I am playing the Doctor. His favorite german food is veal sausage, washed down with a nice crisp Kolsch.
Woyzeck is considered one of the greatest dramas in German literature despite never being fully finished due to Georg Buchner’s untimely death at age 22 to Typhus. Why do you think this play is such an enduring classic?
Unfortunately, the social conditions that inspired Buchner’s empathy are still with us – oppression, class division, the suffering of the working poor. The way entitlement blinds the wealthy to the humanity of the working class, working poor people in the play. The advance of science and technology without ethics, without regard for humanity or ecology.
In addition, some of the writing in the play – even in translation – is achingly beautiful, and incredible terse. “Look at the sun pouring out of the sky – like God emptying his bedpan,” for example. Not the doctor’s line but a tremendous expression of how even something beautiful can be seen as grotesque if your life is grotesque.
So far, what is the scene you are most looking forward to playing or the line you are most looking forward to saying?
It’s very hard to pick. I love this play and I have wanted to play this role for over 30 years. The Doctor is only in three scripted scenes and I am very fond of all three of them. My favorite line is, “For three months, this man has eaten nothing but peas. Notice the effect!”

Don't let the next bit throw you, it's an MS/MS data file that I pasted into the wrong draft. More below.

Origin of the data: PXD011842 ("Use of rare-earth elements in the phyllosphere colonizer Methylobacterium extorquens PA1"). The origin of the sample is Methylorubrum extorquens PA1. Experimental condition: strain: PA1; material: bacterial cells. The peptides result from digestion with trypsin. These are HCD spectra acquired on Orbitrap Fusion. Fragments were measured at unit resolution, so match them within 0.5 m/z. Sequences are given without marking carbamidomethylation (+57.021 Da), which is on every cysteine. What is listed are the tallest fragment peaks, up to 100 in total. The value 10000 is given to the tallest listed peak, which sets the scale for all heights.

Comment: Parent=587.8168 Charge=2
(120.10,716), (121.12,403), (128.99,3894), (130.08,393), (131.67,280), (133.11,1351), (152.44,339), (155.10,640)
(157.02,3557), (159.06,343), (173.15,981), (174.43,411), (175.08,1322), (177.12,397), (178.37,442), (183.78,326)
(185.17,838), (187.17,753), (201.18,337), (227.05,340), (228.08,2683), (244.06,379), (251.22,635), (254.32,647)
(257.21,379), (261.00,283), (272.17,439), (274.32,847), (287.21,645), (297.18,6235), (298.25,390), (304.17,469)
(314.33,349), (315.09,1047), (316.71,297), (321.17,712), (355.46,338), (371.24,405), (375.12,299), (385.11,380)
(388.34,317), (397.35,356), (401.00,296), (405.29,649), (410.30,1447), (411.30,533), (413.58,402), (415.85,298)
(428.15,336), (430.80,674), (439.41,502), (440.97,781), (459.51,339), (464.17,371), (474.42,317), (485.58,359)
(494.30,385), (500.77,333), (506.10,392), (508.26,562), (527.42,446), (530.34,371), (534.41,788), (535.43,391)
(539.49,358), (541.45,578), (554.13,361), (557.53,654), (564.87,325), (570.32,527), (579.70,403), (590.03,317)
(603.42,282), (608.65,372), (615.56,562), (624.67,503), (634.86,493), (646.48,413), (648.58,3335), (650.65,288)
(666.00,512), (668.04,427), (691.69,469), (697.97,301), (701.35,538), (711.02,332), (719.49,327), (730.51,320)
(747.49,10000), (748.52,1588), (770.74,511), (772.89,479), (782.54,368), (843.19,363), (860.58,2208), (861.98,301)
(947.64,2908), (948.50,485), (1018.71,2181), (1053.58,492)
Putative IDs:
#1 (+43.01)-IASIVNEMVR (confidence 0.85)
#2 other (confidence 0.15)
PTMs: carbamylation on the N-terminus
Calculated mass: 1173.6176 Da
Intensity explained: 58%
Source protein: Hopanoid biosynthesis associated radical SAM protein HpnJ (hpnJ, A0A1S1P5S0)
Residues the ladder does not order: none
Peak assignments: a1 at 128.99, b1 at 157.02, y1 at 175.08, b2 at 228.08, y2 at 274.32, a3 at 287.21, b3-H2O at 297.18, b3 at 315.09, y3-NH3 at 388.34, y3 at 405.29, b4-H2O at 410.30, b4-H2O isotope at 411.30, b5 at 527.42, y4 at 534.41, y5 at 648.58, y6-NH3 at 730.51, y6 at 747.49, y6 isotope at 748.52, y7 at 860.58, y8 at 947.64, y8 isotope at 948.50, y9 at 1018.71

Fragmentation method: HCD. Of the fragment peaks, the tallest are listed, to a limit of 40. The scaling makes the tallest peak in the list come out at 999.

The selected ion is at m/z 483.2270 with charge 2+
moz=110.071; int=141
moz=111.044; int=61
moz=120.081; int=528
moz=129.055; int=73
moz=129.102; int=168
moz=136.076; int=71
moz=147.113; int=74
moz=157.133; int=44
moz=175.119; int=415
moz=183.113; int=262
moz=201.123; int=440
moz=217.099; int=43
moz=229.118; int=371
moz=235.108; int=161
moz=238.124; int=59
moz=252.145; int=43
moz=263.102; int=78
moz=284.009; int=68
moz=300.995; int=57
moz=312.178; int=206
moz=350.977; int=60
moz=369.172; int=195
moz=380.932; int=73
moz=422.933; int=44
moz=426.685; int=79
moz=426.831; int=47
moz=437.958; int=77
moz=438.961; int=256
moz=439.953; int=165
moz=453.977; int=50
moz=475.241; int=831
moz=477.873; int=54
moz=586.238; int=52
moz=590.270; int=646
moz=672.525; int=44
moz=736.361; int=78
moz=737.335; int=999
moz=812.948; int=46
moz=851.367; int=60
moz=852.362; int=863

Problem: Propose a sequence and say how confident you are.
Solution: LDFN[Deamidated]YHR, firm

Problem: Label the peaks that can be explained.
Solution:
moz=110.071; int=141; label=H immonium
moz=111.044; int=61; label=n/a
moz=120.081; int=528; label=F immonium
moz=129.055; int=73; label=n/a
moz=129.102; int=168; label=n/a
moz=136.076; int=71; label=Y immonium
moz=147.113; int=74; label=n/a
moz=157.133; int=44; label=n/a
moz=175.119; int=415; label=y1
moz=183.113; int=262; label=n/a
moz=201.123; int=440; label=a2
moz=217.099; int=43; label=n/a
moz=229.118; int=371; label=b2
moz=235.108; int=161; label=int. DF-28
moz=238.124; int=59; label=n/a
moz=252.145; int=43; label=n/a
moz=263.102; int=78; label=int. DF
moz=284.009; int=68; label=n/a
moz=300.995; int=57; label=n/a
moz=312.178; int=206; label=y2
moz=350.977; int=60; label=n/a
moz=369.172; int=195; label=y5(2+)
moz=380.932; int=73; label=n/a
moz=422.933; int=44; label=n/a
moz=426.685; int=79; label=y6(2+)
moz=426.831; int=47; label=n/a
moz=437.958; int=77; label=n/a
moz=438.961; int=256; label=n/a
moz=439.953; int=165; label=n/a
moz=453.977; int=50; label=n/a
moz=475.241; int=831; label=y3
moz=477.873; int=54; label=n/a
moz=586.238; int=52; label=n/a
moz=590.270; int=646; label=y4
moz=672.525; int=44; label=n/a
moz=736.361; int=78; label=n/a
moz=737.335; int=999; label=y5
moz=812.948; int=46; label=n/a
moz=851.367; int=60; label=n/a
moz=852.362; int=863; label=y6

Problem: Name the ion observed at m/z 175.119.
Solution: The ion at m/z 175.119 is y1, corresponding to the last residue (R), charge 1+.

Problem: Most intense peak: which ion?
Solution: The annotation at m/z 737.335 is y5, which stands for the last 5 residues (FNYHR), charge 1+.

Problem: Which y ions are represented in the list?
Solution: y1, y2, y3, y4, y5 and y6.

Seattle and other thriving cities have become so expensive, we are creating a wider and wider class of people with jobs – often several jobs, like Woyzeck has – who cannot meet their basic obligations and are falling further and further behind, while a new class of technocrat comes into the city and creates a housing demand that pushes property costs and rental prices ever higher. While the literal cause of Woyzeck’s collapse – being a human scientific experiment for an unethical doctor – is not common here, economic oppression and a sense that people in the technical classes are running the show, and the working poor have no voice and no power – Woyzeck evokes these concerns and I think plays on our human instincts to want to move in a different direction as a culture.
What has surprised you most about working on Woyzeck?
Just how versatile, adaptable, and director-friendly this play is. Buchner died without numbering the scenes in any way, so every director gets to do that herself or himself. Dan chose an order that is markedly different from any that I have seen or worked on before, and while it changes the arc of the story and the significance of different characters at different places in the narrative, Dan’s order works really well. With most 26 scene plays, if you change the scene order around, you mess things up. Woyzeck allows for a wide range of different, potentially successful options for scene order – as well as dramatic style.
Steven Sterne is a director, actor and teaching artist based in Seattle. Woyzeck is the second project he has undertaken with Seattle TheatreWorks (last summer he appeared in Six Characters in Search of an Author) and has worked with The 1448 Projects many times (14/48, Theater Anonymous, as actor; Saturday Morning Cartoons 2015 as director). Steven has also worked with Ghost Light Theatricals (Endgame, King Kirby, actor; Chorestia, Battle of the Bards, director), with Seattle Public Theater (The Best Christmas Pageant Ever, A Midsummer Nights’ Dream, and continuing work as a Teaching Artist); with Live Girls! Theater, Annex Theatre, Theatre Machine, and Infinity Box. Steven loves his family and loves working on plays but he does not eat peas.